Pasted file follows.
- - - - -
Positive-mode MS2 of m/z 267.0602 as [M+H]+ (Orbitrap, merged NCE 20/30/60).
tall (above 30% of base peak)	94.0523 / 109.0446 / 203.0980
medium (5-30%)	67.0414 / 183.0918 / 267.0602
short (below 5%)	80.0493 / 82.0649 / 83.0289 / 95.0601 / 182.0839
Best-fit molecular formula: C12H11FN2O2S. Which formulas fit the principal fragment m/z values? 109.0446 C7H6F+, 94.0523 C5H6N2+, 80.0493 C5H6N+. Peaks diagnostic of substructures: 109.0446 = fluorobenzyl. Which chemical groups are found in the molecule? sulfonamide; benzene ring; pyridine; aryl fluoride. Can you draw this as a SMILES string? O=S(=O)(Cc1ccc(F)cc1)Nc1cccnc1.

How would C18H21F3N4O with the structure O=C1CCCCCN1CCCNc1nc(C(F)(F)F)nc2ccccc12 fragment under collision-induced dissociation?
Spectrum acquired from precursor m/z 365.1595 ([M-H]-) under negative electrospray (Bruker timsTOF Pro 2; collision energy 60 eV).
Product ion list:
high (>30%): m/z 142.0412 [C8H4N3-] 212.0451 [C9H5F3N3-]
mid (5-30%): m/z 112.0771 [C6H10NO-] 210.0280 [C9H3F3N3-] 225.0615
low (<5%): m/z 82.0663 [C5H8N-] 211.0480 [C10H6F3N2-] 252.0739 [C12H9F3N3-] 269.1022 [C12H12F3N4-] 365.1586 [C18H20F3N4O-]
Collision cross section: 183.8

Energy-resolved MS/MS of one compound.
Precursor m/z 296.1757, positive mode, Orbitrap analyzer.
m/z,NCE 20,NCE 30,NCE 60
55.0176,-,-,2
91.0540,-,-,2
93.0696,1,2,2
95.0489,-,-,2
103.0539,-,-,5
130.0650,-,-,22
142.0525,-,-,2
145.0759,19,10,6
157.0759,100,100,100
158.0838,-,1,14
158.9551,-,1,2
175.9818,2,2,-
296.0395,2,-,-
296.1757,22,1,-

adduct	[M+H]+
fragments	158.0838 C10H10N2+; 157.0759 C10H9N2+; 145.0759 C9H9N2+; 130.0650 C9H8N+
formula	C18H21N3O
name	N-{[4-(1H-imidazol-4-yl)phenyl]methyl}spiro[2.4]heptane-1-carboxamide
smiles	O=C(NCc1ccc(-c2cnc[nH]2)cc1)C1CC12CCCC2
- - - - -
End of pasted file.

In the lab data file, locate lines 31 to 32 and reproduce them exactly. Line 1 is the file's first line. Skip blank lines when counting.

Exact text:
fragments	158.0838 C10H10N2+; 157.0759 C10H9N2+; 145.0759 C9H9N2+; 130.0650 C9H8N+
formula	C18H21N3O